Weekly News Roundup 12/1 – 12/7
How do they Know?
Do you have epilepsy? Do you have a dog? If you have both, you may be able to help researchers at Ghent University in Belgium to find out why some dogs react to epileptic seizures and others don't. Seizure-alert dogs can sense and notify their human companions of an oncoming seizure. The notifying behavior would be anything markedly different from the dog's usual behavior, including close eye contact, circling, pawing or barking, and can occur anywhere from several seconds to 45 minutes before the onset of the seizure. The Epidogs project aims to investigate the underlying mechanisms of this behavior in the hopes of making it possible to train more seizure-alert dogs
But can they slobber all over you?
The worldwide market for robot pet toys is expected to grow 65% by 2021. Manufacturers of robot pets say people who want to keep a dog but can’t afford to maintain a live one prefer robotic pet dogs as a companion, and cite two main advantages over real pets—they don’t need grooming, and there’s no mess to clean up. As you might expect, robot dogs dominate the market. Like Zoomer, an interactive puppy with multiple sensors that allow it to act like a live pet. Robot cats are less popular, because even with multiple sensors, they mostly just lie there. Kind of like real cats, come to think of it.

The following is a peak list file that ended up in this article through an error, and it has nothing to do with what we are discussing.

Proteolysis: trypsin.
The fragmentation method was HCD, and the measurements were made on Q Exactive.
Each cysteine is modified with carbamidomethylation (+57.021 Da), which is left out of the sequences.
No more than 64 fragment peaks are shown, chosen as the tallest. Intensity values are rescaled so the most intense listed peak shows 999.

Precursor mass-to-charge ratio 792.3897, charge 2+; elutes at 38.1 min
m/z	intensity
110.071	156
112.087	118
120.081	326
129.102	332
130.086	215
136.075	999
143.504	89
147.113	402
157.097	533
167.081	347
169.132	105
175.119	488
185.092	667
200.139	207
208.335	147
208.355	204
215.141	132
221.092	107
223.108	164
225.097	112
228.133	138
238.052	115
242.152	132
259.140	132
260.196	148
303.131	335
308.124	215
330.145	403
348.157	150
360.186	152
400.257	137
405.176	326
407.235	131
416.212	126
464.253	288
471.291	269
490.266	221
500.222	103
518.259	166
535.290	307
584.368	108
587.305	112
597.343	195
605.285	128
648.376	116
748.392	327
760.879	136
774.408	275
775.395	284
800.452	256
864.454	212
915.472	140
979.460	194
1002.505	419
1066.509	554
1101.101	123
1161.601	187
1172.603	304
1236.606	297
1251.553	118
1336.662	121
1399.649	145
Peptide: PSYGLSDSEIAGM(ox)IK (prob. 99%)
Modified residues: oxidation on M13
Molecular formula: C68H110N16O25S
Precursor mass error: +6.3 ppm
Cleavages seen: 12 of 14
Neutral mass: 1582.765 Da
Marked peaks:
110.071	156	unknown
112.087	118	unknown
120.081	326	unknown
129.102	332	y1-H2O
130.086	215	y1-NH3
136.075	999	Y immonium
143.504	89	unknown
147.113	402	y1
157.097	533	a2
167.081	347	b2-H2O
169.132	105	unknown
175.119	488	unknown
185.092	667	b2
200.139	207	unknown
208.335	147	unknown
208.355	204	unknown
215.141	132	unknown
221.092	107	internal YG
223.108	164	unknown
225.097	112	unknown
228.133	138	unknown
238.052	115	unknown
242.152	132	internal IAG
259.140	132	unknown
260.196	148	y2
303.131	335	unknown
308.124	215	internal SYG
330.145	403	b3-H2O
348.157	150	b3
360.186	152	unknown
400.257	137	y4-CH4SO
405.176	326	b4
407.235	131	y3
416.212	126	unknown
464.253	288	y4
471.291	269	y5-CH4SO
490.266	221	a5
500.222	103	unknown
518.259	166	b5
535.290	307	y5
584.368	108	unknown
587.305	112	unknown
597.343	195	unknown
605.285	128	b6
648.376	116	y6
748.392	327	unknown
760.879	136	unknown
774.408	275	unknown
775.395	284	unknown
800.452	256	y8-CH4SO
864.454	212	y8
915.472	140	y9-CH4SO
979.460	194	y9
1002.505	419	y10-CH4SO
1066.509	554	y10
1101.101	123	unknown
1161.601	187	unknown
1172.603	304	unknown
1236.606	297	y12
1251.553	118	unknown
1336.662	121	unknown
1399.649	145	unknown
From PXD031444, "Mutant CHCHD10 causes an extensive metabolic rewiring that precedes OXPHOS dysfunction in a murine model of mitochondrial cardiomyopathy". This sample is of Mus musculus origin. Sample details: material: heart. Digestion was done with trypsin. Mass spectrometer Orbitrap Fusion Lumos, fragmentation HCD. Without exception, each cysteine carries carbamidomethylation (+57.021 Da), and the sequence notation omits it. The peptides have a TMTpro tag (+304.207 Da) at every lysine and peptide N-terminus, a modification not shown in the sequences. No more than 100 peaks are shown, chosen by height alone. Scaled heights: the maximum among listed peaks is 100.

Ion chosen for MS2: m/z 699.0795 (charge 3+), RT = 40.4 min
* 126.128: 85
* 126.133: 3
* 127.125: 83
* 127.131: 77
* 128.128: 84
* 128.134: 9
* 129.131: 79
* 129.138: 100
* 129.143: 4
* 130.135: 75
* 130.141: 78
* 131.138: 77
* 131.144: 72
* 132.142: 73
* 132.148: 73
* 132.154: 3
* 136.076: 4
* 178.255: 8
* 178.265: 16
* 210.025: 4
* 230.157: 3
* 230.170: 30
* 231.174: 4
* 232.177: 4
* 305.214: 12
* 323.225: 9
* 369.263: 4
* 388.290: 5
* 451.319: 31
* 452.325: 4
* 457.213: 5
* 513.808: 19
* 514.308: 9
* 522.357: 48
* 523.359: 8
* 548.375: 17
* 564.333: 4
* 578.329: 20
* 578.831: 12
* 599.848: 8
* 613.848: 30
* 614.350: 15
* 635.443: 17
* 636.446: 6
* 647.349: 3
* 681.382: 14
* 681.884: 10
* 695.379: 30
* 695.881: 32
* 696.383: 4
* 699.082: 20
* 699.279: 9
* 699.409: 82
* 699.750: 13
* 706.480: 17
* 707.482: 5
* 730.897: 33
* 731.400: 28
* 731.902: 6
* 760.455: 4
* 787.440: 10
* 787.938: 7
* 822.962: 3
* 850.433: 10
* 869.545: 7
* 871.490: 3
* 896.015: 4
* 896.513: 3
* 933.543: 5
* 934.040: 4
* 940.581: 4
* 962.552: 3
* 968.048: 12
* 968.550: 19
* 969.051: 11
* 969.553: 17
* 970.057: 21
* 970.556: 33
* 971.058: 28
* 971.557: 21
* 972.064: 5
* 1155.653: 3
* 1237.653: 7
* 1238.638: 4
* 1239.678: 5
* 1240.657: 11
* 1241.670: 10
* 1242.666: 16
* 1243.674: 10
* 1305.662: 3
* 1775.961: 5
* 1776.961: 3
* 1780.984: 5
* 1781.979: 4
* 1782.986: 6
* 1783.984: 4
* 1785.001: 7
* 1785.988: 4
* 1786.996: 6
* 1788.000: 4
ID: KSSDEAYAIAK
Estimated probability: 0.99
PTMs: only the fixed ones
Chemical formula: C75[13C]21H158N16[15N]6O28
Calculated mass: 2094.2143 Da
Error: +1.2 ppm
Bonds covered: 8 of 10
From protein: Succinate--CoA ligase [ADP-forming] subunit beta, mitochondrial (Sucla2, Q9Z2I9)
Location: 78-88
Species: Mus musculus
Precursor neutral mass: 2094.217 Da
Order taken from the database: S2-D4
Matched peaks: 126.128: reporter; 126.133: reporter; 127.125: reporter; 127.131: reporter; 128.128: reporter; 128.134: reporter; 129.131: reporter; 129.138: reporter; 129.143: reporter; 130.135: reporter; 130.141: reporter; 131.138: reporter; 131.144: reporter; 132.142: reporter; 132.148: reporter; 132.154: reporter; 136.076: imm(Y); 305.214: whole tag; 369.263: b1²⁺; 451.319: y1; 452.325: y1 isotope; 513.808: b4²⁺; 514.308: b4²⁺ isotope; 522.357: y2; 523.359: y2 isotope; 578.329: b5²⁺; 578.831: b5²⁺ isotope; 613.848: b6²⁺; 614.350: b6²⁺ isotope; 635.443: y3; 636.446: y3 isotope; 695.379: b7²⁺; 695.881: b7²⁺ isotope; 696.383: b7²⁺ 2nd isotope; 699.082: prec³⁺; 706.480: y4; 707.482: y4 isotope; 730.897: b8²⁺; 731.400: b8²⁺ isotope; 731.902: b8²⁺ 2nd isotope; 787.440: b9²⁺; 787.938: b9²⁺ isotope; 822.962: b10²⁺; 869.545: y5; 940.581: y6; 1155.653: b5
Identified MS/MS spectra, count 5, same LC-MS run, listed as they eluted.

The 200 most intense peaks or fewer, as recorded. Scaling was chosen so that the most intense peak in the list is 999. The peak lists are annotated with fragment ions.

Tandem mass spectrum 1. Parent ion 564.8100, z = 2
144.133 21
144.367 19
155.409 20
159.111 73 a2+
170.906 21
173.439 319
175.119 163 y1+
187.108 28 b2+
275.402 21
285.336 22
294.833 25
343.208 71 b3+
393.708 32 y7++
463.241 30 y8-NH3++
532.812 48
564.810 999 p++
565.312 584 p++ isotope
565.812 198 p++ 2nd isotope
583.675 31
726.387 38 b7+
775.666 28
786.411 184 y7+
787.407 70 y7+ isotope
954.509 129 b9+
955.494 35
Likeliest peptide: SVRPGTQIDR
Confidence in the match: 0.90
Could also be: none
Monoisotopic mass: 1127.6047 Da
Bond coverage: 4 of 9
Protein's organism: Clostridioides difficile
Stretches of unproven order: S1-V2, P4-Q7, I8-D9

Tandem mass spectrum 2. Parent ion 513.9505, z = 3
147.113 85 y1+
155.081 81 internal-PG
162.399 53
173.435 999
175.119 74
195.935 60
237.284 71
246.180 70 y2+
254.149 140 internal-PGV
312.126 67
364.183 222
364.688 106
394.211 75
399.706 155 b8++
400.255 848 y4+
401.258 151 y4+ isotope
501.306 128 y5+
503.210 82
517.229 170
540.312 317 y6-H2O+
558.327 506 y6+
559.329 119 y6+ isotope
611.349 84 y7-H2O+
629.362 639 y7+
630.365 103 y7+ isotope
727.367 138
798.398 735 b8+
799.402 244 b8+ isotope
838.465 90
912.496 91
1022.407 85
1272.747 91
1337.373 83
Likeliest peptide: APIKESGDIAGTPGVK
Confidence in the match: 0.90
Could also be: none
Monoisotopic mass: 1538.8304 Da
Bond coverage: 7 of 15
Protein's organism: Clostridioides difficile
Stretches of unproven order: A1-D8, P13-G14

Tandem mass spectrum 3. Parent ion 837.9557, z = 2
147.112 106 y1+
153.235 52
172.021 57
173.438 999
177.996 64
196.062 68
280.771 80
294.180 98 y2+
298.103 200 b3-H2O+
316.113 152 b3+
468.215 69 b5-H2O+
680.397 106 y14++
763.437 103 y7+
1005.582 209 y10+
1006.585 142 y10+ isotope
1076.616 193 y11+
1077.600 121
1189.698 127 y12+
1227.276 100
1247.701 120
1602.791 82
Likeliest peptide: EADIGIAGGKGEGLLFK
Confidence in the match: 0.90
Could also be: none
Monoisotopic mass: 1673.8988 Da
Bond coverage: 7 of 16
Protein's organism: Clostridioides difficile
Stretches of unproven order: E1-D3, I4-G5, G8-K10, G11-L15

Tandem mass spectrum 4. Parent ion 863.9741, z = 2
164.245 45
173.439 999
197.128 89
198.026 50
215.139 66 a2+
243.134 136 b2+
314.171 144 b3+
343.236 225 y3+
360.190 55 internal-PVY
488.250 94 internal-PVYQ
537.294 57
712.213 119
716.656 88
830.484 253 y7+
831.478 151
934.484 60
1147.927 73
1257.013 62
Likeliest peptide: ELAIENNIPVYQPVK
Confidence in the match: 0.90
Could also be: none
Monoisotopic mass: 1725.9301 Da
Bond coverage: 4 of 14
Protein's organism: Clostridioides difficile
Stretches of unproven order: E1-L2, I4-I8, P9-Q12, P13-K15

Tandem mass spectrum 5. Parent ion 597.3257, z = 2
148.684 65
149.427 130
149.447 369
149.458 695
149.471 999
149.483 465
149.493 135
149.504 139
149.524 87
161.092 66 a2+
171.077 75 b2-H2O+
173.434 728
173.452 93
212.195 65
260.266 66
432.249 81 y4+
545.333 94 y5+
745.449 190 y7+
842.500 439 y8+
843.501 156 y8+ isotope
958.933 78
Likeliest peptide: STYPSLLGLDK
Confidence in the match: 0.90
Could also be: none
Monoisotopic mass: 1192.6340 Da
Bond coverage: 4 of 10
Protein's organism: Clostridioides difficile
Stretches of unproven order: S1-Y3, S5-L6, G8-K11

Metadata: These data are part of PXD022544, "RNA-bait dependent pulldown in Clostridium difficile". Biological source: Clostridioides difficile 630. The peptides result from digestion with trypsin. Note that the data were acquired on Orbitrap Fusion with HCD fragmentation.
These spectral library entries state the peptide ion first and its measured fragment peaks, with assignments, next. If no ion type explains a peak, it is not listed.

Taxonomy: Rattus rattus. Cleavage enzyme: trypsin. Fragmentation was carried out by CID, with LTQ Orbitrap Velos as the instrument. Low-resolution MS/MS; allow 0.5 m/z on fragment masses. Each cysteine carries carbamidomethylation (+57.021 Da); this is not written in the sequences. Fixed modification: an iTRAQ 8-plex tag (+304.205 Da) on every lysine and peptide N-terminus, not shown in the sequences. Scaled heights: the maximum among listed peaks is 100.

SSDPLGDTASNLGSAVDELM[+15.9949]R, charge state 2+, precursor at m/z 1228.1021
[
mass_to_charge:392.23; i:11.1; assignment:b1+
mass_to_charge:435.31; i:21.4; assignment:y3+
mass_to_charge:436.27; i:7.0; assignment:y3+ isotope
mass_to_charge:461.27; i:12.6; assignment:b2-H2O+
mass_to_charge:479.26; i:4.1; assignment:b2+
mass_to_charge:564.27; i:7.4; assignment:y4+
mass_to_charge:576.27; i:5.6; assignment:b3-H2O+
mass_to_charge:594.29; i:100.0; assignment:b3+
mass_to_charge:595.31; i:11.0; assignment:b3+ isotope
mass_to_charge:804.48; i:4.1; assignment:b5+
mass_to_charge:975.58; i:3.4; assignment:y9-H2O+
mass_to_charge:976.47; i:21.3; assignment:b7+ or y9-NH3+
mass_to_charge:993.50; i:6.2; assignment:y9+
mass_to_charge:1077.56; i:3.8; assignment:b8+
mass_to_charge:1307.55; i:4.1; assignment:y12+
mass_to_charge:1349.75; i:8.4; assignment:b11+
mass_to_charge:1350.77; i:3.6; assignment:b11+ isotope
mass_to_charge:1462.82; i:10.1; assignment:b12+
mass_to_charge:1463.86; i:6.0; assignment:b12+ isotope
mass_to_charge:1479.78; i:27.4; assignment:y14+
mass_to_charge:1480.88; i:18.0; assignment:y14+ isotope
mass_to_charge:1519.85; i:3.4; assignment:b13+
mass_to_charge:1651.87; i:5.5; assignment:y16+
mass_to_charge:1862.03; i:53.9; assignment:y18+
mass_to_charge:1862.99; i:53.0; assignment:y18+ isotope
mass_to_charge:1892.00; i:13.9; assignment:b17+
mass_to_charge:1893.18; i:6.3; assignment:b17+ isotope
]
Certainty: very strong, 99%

Motion capture to help real actors play animated dogs
Scientists at the University of Bath in England are developing a new technique to help actors playing dogs in animated movies do it more realistically, and they’re using real dogs like poodles and basset hounds to do it. The dogs taking part in the research wear coats fitted with reflective markers, which have infrared light bounced off of them. The light is scanned by special cameras, which records their position in three dimensions and allows the animal's movement to be reconstructed on a computer screen. The scientists hope to improve current motion capture technology - the technique made famous by actor Andy Serkis in the “Lord of the Rings” and “Planet of the Apes” - where actors are filmed wearing special suits marked with motion trackers and face scanners.
The abominable . . . dogman?
New genetic research suggests that yeti, a large hairy creature that walks on two feet, may not exist. A team of scientists announced this week that they’ve been studying nine DNA samples said to be taken from Yeti. The samples come from museums and private collections around the world. Sadly for yeti fans, the researchers found that eight of the nine samples actually came from bears. Asian black bears, Himalayan brown bears, and Tibetan brown bears, to be exact. That last remaining sample? Turns out it came from a dog.